Our guest is longtime Tulsa resident Jane Mudgett, a well-respected local leader and businesswoman who's also a certified coach, a trainer, and a partner at the Exceptional Leaders Lab. She joins us to talk about her book, which first appeared earlier this year.

On this edition of our program, we learn about bariatric surgery, also known as weight-loss surgery. Once thought of in strictly "cosmetic" terms, the procedure has become more common, and more applicable, in recent years. Indeed, bariatric surgery is now known to foster significant loss of weight, recovery from diabetes, and improvement in the risk of cardiovascular issues. Our guest is a faculty member at the OU-TU School of Community Medicine and a specialist in bariatric procedures, Dr. Robert B. Lim. Dr.

Our guest is Dr. Neal D. Barnard, a faculty member of the George Washington University School of Medicine who is also a bestselling author and president of the Physicians Committee for Responsible Medicine. He joins us to discuss his new book, "Your Body in Balance." As was noted of this book by Dr. Robert Ostfeld, Director of Preventive Cardiology at Montefiore Health System in New York: "[This book] is an incredible resource. If you have ever wondered how the food you eat impacts your fertility, erectile function, thyroid function, skin, hair, and so much more, wonder no longer.

More and more people these days are getting interested in -- and are, in fact, adopting -- a plant-based lifestyle. Healthy eating, healthy cooking, healthy living, and just taking more control over one's health, period: these practices all seem to be increasingly "mainstream" in America today. And so, in that spirit, the first-ever Tulsa VegFest will happen on Saturday the 4th at Guthrie Green in downtown Tulsa. The event is free to all, running from 10am to 4pm, and it will feature speakers from around the U.S.

(Note: This interview first aired back in February.) Our guest on ST Medical Monday is Dr. Monique Tello, a practicing primary care physician at Massachusetts General Hospital, an instructor at Harvard Medical School, and a published clinical researcher. She tells us about her book, "Healthy Habits for Your Heart: 100 Simple, Effective Ways to Lower Your Blood Pressure and Maintain Your Heart's Health." Dr. Tello also, as we learn today, writes for the popular Harvard Health Blog as well as her own GenerallyMedicine blog.

Our guest is the science journalist, author, and editor Katherine Harmon Courage, whose new book -- which she tells us about -- is "Cultured: How Ancient Foods Can Feed Our Microbiome." What is the best way for us to feed, and to care for, our all-important microbiome -- and what is a microbiome, anyway? Courage investigates such questions by way of ancient food traditions as well as the latest research for maintaining a healthy gut. (Please note that Katherine Harmon Courage will do a free-to-the-public reading and signing on Wednesday the 20th at Magic City Books.)

Our guests are Mike Appel and Emily Oakley, the husband-and-wife team behind Three Springs Farm, a small but active organic farm in Oaks, Oklahoma (about an hour east of Tulsa). Mike and Emily are well-known for their long-standing gig at the Cherry Street Farmers' Market, where they sell their produce on Saturdays from April to September. They join us on ST Medical Monday for a detailed chat about growing and selling organic food -- and about, more generally, farming at the grassroots scale.

(Note: This interview originally aired back in December.) On this installment of ST Medical Monday, we share an interesting if rather alarming conversation with the award-winning science reporter and author Gary Taubes, whose latest book is "The Case Against Sugar." As was noted of this book by The Seattle Times: "Taubes sifts through centuries' worth of data.... Practically everything one wants to know about sugar -- its history, its geography, the addiction it causes -- is here. In the end, each of us is confronted with a choice.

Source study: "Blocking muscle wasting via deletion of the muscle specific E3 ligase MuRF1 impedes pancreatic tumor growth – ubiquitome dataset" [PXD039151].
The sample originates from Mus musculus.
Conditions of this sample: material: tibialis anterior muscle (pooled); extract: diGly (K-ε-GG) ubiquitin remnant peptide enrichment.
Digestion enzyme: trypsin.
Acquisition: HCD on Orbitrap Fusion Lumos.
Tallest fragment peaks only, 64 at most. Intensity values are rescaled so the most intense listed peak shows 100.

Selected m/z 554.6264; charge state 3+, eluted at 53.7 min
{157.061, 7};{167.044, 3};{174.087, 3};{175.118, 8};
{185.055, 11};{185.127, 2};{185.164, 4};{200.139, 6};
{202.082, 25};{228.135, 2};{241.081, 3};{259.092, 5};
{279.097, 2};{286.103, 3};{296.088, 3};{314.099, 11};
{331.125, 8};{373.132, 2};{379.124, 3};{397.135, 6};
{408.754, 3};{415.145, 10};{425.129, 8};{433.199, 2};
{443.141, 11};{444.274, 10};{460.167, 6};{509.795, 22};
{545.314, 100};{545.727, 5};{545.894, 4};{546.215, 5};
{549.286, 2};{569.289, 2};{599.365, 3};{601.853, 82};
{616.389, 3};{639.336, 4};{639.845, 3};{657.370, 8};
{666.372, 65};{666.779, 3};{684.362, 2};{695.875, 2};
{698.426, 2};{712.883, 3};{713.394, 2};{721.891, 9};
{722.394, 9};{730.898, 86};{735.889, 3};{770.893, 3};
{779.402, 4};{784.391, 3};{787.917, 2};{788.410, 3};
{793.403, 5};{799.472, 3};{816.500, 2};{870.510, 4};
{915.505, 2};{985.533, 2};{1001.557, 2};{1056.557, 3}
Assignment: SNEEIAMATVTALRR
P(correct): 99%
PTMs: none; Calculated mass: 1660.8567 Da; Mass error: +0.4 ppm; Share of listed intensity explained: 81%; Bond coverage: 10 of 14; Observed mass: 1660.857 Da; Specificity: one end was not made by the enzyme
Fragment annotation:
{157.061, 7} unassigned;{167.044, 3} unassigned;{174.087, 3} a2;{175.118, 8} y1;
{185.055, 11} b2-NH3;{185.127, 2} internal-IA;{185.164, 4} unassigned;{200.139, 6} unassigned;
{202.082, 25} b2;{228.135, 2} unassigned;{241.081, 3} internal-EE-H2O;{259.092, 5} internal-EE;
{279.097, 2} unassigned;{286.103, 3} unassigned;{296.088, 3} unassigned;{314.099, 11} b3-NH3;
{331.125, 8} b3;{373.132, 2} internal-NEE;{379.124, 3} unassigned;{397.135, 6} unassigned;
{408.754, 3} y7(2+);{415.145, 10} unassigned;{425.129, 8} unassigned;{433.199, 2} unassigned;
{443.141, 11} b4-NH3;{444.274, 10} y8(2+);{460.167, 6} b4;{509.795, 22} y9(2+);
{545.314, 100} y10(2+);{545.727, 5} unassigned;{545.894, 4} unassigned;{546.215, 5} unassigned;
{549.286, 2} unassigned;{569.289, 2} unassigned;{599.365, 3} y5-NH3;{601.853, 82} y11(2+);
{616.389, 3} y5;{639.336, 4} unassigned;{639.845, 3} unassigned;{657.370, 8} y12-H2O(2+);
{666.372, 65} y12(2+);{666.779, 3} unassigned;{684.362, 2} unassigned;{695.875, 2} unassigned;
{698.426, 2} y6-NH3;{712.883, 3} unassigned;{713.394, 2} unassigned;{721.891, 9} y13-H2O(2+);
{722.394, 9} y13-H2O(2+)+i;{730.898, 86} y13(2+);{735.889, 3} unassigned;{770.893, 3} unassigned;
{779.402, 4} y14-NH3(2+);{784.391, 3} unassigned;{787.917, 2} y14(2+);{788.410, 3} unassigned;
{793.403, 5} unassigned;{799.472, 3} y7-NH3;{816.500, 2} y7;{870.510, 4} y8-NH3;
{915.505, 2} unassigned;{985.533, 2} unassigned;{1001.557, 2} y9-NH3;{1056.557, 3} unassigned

Our guest on ST is the best-selling and Pulitzer Prize-winning author Rick Bragg, who's known for his books "All Over but the Shoutin'" and "Ava's Man." His new book, which he tells us about, is "The Best Cook in the World." In this work, Bragg sets out to preserve his heritage as well as his family history by telling the stories that framed his mother's cooking, her upbringing, her education, her child-rearing, and so forth -- from her own childhood into old age. As Bragg tell us, in the American South just like everywhere else, good food always has a good story behind it.

Our guest is the Tulsa-based author Joe Johnston, who's originally from Missouri, and who's written many books over the years on various topics. He joins us to talk about his newest publication, a folksy, far-ranging, and conversational history of Southern cooking -- from sun tea and fruitcake and vegetables to "the Colonel's chicken" and BBQ and beyond.

(Note: This interview originally appeared in September of last year.) We offer a discussion about how what we eat affects not only our health and our mental state, but also our emotional disposition -- how food affects mood, as it were. Our guest is Dr. Leslie Korn, an expert in this regard. She's a clinician specializing in mental health nutrition and integrative medicine, and her newest book, just out, is "The Good Mood Kitchen." Dr.

Wait a sec -- is coffee good for you? Or bad? And what about chocolate -- should we avoid it, or does it actually have positive nutritional aspects? Tips about food can be confusing, as we all know, and things always seem to be in flux. On this edition of ST Medical Monday, our guest is Dr. Aaron Carroll, who brings some stability (and sound advice) to these matters. Carroll is the author of a new book, "The Bad Food Bible: How and Why to Eat Sinfully." Dr.

On this installment of ST Medical Monday, an interesting if rather alarming conversation with the award-winning science reporter and author Gary Taubes, whose books include "Why We Get Fat" and "Good Calories, Bad Calories." He joins us to talk about his newest book, which is just out in paperback: "The Case Against Sugar." As was noted of this book by a critic at The Seattle Times: "Taubes sifts through centuries' worth of data.... Practically everything one wants to know about sugar -- its history, its geography, the addiction it causes -- is here.

On this installment of ST, a discussion about how what we eat affects not only our health and our mental state, but also our emotional disposition -- how food affects mood, as it were. Our guest is Dr. Leslie Korn, an expert in this regard. She's a clinician specializing in mental health nutrition and integrative medicine, and her newest book, just out, is "The Good Mood Kitchen." Dr.